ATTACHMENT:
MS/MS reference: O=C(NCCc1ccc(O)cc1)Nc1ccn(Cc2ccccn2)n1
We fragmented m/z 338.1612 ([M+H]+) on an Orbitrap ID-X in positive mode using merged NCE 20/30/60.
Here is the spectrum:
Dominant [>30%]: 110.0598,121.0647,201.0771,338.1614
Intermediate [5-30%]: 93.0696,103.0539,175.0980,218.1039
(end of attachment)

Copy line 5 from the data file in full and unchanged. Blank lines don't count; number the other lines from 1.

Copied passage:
Intermediate [5-30%]: 93.0696,103.0539,175.0980,218.1039